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'Dark' keeps its head above water

While her daughter re-enacts a scene from Nicolas Roeg's "Don't Look Now" in the background, Dahlia Williams (Jennifer Connelly) looks at a framed photograph in "Dark Water."

Art Buchwald said the plot of "Last Tango in Paris" could be understood as the story of what people were willing to do to get an apartment in Paris. "Dark Water," a new horror film starring Jennifer Connelly, suggests that in New York, people are not only willing to kill for an affordable apartment, but may have to die, too. The movie is a remake of a 2002 thriller by the Japanese horror specialist Hideo Nakata, whose work also inspired the "Ring" pictures.

As "Dark Water" opens, Dahlia Williams (Connelly) is splitting up with her husband Kyle (Dougray Scott), and needs to find a new home for herself and her daughter Ceci (Ariel Gade). Her search takes her to Roosevelt Island, where a real estate agent named Murray (John C. Reilly) cheerfully shows them a flat that could be the New York pied-a-terre of the Amityville Horror.

The entrance hall is dark and dank. The superintendent (Pete Postlethwaite) lurks in his cubicle like a poisonous toad. The elevator seems programmed to devour little girls or their mothers. The rooms are dark and dank. Murray talks optimistically about a new coat of paint, and when he fails to find the second bedroom he instantly redefines the living room as "dual-use." Little Cici, who thinks the building is “yucky,” is right on the money. Still, the rent is right, and Dahlia is desperate. She takes the apartment, violating the ancient tradition that movie characters always live in apartments they could never afford in real life. She can afford this one. It's just that, well, that stain in the ceiling seems sort of malevolent and alive, as if it were eating up the apartment and will eat them, too. And a trip upstairs reveals unspeakable horrors.

What went on in this building? Who is the imaginary friend Ceci seems to have made? Her mother has fears of abandonment from her own childhood, and we wonder if she will allow her own child to be endangered. Here is a world with few friendly faces: Reilly as the real estate agent would praise a death chamber for its square footage, Postlethwaite as the super seems to be harboring alien parasites in his eyebrows, and Dahlia's lawyer is played by Tim Roth, which is all you need to know.

"Dark Water" is the first film in English by Walter Salles ("Central Station," "The Motorcycle Diaries"), and has a dark visual style that matches the building's pulsing gloominess. Like other recent horror directors, he is intrigued by the challenges of bathtubs and shower stalls, and the ways in which people can be trapped in them and drown, and the tendency of tap water to turn the color of blood, or Pennzoil. He is also aware of the possibilities in scenes where heedless children defy instructions and wander off on their own.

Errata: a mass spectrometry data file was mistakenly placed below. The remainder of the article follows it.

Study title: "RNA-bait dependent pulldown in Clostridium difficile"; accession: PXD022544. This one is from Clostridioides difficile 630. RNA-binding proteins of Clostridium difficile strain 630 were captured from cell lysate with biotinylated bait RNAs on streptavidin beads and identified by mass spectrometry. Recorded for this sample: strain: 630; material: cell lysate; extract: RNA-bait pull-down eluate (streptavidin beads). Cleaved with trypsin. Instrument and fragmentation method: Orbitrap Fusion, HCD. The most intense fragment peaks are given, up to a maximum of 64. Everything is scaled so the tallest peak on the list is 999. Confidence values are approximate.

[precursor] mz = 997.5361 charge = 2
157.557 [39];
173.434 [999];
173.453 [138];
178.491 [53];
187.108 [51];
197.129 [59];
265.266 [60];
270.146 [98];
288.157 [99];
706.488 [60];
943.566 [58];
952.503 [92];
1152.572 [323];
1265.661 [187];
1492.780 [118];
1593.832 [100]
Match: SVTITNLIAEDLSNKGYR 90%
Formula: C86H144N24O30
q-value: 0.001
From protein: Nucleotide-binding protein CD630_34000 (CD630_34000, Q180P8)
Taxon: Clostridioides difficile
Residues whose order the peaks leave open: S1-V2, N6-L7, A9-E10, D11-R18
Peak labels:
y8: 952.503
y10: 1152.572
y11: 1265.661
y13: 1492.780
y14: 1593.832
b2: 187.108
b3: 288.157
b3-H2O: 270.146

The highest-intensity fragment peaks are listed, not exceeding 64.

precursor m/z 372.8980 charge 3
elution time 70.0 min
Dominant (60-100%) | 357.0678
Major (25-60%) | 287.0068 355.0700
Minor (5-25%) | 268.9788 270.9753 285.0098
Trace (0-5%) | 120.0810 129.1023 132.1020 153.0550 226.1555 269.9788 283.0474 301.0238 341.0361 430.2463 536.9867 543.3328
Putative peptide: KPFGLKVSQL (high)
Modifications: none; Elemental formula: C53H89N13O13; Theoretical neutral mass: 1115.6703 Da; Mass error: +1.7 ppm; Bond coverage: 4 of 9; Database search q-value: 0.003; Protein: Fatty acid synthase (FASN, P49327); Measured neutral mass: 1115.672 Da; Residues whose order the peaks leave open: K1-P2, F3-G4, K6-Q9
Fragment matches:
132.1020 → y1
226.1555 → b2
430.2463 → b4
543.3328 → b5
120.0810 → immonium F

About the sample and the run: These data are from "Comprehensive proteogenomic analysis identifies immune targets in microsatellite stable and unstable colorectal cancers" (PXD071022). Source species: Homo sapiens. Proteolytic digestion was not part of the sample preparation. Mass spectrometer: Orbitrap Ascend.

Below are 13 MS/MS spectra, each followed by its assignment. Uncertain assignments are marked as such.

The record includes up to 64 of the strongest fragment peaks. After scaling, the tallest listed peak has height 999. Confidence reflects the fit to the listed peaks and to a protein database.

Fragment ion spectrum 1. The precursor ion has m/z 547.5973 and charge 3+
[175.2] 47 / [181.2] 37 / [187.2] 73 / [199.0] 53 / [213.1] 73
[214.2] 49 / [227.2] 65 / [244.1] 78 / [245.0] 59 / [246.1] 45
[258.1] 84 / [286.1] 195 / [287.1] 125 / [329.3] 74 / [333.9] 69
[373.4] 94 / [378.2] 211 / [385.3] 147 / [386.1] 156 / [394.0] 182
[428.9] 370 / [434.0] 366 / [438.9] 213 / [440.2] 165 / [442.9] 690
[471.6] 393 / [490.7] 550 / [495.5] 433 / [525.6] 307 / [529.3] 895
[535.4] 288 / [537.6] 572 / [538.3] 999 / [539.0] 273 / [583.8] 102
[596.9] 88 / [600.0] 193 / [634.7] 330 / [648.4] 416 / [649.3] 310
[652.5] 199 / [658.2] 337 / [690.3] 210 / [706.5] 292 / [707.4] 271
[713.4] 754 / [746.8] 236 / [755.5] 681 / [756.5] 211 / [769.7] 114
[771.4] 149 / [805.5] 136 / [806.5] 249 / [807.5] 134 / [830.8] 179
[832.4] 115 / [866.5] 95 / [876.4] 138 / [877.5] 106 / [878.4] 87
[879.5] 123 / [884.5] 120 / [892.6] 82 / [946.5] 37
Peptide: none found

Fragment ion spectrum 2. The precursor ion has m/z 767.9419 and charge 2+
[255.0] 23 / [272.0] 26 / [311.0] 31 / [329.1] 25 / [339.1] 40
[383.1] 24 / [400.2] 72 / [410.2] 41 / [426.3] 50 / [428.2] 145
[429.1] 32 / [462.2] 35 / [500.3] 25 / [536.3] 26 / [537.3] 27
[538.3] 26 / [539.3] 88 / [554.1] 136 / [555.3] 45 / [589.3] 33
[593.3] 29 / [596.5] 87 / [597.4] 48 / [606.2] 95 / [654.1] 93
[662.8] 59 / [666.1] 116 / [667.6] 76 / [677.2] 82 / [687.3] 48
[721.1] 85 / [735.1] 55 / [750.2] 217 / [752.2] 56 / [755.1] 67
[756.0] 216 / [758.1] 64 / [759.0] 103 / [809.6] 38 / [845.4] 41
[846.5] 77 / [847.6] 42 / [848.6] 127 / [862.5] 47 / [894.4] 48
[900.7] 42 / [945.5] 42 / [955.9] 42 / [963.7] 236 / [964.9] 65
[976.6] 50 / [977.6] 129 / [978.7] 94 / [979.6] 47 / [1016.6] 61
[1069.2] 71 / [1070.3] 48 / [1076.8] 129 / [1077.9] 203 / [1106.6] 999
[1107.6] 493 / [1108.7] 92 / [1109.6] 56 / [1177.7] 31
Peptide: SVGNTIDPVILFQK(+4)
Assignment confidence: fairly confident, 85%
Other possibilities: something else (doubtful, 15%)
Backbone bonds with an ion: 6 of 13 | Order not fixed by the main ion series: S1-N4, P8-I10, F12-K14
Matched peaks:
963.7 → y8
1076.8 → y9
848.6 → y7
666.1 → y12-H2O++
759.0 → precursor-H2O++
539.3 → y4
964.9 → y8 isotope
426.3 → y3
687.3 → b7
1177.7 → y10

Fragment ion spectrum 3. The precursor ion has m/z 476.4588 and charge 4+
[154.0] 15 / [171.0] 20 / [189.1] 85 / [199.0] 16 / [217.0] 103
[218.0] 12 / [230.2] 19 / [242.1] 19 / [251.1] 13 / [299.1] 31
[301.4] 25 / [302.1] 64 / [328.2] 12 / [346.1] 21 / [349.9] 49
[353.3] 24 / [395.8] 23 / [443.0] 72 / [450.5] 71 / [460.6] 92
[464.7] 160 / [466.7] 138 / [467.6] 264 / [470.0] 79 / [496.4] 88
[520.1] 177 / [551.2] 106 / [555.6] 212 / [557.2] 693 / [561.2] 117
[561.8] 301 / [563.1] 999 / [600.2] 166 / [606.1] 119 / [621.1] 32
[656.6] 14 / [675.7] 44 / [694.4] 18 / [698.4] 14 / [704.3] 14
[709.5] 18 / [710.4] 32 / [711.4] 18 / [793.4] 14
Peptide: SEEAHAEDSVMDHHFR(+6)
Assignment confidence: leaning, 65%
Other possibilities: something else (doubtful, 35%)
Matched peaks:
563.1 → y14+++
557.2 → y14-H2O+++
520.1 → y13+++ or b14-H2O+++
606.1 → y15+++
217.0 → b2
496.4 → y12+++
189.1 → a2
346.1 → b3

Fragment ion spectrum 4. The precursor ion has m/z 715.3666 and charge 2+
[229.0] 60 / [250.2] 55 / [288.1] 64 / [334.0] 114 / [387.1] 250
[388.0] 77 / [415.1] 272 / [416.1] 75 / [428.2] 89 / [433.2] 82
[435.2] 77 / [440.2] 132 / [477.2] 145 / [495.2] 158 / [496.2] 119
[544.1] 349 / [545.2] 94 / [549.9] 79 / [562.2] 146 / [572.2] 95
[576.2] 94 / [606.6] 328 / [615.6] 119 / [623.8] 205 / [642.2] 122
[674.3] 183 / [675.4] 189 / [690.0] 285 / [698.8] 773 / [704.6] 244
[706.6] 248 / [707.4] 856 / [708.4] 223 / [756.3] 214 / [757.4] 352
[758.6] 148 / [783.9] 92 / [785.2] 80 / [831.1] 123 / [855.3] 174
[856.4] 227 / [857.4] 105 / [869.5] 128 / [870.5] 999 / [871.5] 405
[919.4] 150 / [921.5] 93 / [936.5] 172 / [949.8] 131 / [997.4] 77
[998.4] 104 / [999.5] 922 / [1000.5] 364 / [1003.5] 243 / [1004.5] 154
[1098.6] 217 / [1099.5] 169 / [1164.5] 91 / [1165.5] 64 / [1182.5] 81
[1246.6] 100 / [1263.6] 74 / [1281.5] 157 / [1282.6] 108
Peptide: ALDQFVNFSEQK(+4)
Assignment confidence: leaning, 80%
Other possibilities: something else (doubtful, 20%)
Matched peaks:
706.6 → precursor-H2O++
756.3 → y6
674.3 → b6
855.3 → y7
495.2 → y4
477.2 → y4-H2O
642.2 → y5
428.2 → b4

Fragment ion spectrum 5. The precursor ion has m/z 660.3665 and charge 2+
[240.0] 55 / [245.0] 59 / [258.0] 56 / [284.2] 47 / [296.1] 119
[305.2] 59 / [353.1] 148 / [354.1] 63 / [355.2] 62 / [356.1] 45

I have been criticized recently for giving a pass to films of moderate achievement because they accomplish what the audience expects, while penalizing more ambitious films for falling short of greater expectations. There may be some truth in such observations, but on the other hand, nobody in the real world goes to every movie with the same kind of anticipation. If I see a film by Ingmar Bergman, as I recently did, I expect it to be a masterpiece, and if it is not, Bergman has disappointed me. If I attend a horror film in which Jennifer Connelly and her daughter are trapped in the evil web of a malevolent apartment building, I do not expect Bergman; if the movie does what it can do as well as it can be done, then it has achieved perfection within its own terms.

The Bergman film ("Saraband") was a masterpiece. "Dark Water" achieves some, but not all, of what we might hope for. It is not "Rosemary's Baby." The acting is effective, the supporting roles are performed with relish by the skilled technicians Postlethwaite, Reilly and Roth, and the cinematographer, Affonso Beato, succeeds in making the stain on the ceiling look like an evil vastation and not just a leaky sink. The climax is certainly over the top, and we're never quite sure how all the parts of the mystery fit together, but then the movie is about the horror of the mystery, not about its solution. Most important, I cared about the Jennifer Connelly character; she is not a horror heroine, but an actress playing a mother faced with horror. There is a difference, and because of that difference, "Dark Water" works.

Roger Ebert

Roger Ebert was the film critic of the Chicago Sun-Times from 1967 until his death in 2013. In 1975, he won the Pulitzer Prize for distinguished criticism.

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Film Credits

Dark Water movie poster

Dark Water (2005)

Rated PG-13 for mature thematic material, frightening sequences, disturbing images and brief language

105 minutes


Jennifer Connelly as Dahlia

Ariel Gade as Ceci

Dougray Scott as Kyle

Pete Postlethwaite as Veeck

Tim Roth as Jeff Platzer

John C. Reilly as Mr. Murray

Perla Haney-Jardine as Natasha

Camryn Manheim as Teacher

Directed by

Written by

Based on the novel by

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